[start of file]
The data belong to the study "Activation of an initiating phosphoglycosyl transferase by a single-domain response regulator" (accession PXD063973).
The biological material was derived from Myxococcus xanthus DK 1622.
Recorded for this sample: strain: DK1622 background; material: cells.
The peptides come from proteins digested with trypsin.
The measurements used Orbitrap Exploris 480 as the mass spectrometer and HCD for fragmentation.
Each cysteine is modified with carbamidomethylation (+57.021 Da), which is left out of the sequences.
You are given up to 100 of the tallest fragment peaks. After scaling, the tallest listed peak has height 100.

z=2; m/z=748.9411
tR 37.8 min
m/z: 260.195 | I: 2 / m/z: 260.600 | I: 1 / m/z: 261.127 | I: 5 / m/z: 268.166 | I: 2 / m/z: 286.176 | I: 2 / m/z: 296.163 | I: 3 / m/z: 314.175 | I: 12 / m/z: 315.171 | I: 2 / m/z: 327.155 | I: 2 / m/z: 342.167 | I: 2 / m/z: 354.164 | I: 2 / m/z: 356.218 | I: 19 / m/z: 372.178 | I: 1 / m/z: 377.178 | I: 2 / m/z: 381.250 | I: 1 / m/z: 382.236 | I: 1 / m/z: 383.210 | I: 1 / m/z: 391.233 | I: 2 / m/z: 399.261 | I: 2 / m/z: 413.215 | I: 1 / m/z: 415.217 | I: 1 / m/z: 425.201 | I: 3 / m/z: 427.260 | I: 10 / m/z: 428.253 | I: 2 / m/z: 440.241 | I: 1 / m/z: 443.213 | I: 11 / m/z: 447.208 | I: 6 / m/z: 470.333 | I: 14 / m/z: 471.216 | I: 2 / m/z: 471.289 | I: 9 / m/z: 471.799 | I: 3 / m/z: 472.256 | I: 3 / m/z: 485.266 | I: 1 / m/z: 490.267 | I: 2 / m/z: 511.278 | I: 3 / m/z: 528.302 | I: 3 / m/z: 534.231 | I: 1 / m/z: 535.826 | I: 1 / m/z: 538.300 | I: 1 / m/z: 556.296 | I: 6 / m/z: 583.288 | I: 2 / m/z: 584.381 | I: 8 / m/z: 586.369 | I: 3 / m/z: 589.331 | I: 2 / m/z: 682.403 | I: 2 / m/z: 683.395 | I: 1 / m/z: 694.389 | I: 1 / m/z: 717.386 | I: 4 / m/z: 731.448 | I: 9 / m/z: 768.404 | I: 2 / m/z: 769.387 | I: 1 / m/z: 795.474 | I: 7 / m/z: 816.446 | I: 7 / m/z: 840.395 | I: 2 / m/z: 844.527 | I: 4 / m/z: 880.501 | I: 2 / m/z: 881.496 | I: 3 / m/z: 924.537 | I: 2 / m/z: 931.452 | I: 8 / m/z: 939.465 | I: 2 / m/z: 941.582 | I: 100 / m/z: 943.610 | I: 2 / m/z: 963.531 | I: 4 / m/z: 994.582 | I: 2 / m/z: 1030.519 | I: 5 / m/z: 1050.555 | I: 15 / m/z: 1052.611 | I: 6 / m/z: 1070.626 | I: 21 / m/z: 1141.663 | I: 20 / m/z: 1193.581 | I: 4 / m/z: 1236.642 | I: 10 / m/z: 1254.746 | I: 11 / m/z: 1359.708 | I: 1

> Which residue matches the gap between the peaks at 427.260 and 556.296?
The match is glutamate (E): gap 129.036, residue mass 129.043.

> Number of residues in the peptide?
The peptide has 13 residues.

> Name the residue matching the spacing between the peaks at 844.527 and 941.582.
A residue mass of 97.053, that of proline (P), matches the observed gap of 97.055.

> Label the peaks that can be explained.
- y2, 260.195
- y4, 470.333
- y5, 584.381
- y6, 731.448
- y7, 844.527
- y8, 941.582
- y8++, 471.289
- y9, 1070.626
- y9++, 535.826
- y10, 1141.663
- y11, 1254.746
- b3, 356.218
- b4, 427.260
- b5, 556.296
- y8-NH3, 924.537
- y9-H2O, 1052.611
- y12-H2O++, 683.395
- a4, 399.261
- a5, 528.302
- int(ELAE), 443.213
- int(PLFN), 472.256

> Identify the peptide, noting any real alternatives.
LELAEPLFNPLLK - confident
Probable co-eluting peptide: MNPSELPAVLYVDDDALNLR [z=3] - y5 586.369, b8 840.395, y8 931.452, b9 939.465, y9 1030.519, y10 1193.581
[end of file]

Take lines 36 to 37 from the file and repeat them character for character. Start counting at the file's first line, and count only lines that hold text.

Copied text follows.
- a5, 528.302
- int(ELAE), 443.213